FSM has committed to achieving the goals of the Micronesia Challenge (MC), an ambitious initiative by the jurisdictions of Micronesia to effectively conserve at least 50% of their near shore marine resources and 30% of their terrestrial resources by 2030. To begin to address this challenge, a core team led by the FSM PAN coordinator, comprised of representatives from the FSM government, the Micronesia Conservation Trust, and TNC, has been working with State government and local conservation NGOs to raise awareness and build support for protected areas. With the help of the core team, the states are also working toward a standardized monitoring program to measure some key regional indicators, to assess broad trends in the country, and to track progress toward achieving the goals of the MC. Three working groups (marine, terrestrial, and socioeconomic) were established to develop the standardized monitoring program for all MC jurisdictions. A standardized marine monitoring protocol was developed and implemented, and baseline data have been collected on all the main islands. Both the terrestrial and socioeconomic monitoring protocols have been finalized and the data collected. Ten years of data has been collected using the marine monitoring protocol.

In order to assist the FSM jurisdiction to determine their progress toward meeting the Micronesia Challenge goals, TNC conducted a Gap Assessment of all four FSM States (Yap, Chuuk, Pohnpei, and Kosrae). The process involved consultation with relevant stakeholders (multi-government agencies, local NGOs and community representatives) in each of the four states to collect relevant data to be able to conduct the analysis. The assessment took place in three sequential phases:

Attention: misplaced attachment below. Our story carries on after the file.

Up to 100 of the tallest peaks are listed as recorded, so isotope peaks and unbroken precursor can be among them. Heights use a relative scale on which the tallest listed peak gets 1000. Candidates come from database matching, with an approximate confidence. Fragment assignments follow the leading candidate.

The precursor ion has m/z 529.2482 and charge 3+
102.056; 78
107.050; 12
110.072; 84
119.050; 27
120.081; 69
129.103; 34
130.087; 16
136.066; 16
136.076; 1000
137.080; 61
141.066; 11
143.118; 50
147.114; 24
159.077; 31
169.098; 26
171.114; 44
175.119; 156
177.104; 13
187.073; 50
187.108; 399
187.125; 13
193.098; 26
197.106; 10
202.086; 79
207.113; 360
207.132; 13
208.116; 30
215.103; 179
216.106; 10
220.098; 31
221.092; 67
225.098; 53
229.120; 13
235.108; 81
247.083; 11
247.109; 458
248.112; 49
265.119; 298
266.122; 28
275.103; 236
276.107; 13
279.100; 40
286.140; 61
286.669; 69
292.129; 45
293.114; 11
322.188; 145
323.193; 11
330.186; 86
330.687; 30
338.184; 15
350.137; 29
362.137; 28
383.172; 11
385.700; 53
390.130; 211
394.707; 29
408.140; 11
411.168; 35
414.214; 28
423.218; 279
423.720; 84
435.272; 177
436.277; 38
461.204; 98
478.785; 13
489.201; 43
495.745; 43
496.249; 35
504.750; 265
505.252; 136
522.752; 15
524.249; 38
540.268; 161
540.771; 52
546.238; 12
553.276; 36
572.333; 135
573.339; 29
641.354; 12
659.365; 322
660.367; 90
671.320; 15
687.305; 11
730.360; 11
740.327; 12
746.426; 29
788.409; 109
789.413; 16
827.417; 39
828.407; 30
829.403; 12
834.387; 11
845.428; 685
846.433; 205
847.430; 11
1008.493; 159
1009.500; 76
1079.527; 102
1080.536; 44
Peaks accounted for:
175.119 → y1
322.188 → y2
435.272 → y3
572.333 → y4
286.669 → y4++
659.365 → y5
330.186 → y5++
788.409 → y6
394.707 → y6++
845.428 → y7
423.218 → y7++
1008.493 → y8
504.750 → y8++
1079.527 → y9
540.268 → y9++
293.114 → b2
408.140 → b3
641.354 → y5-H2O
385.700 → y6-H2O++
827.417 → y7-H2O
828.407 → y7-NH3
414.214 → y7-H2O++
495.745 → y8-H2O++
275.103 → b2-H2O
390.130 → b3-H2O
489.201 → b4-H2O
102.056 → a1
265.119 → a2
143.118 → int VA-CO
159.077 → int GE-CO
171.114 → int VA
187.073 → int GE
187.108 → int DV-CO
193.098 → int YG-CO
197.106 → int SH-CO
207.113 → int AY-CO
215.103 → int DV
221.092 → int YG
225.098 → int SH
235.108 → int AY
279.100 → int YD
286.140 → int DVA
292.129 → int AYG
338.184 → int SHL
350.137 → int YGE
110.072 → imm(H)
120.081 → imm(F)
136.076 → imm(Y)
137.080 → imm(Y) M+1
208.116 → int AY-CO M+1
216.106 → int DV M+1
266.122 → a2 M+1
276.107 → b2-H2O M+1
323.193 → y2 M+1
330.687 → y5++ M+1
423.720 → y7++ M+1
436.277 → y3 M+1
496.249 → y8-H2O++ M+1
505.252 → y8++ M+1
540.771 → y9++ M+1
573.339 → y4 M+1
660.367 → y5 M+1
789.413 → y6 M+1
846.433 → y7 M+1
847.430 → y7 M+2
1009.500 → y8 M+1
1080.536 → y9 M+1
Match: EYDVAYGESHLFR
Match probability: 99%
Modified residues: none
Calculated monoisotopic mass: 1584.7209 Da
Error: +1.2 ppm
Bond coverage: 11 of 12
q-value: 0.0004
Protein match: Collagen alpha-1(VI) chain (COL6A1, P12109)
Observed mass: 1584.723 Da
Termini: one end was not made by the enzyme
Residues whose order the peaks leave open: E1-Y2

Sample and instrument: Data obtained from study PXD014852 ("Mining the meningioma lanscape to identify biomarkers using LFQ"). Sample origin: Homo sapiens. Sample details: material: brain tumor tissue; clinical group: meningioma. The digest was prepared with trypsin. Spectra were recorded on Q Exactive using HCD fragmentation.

1. Phase 1 involved determining the coverage of current protected areas, and was completed in December 2009. The results of Phase 1 found 6.4% of marine ecosystems and 14.6% of terrestrial ecosystems were covered by protected areas.
  2. Phase 2 analyses were completed in December 2009 to determine what additional conservation features were captured by Areas of Biological Significance (ABS) as suggested in the FSM Blueprint. The ABS areas were based largely on expert opinion and identified priority areas to implement conservation actions.
  3. Phase 3 completed the Gap Assessment by using the systematic conservation planning tool called Marxan. Using conservation goals set by each state, Marxan and the compiled data from phases 1 and 2 were used to provide a data-driven set of priority conservation areas. The areas identified in Phase 3 provided guidance for states to reach their goals, as well as the overall MC goals. The maps of each state in FSM, were produced in Phase 3 (view pdf of all maps). A map of one state in FSM is shown below.

Micronesia Marxan Model Results
Yap: MC Goals with Protected Areas

The blue areas are most important for protection. These areas are essential to meeting conservation goals. These areas often contain conservation values that only occur in that area such as spawning aggregation sites. These areas also often meet multiple conservation values in a relatively small area. The yellow and green areas are lower priority for protection. There is much greater flexibility with these areas to achieve conservation goals. These areas often contain widespread conservation values such as fringing reefs where options for protection are enormous. Also, as part of the MC, a communications campaign was developed by a communications working group, which incorporates principles of resilience.Yap1_large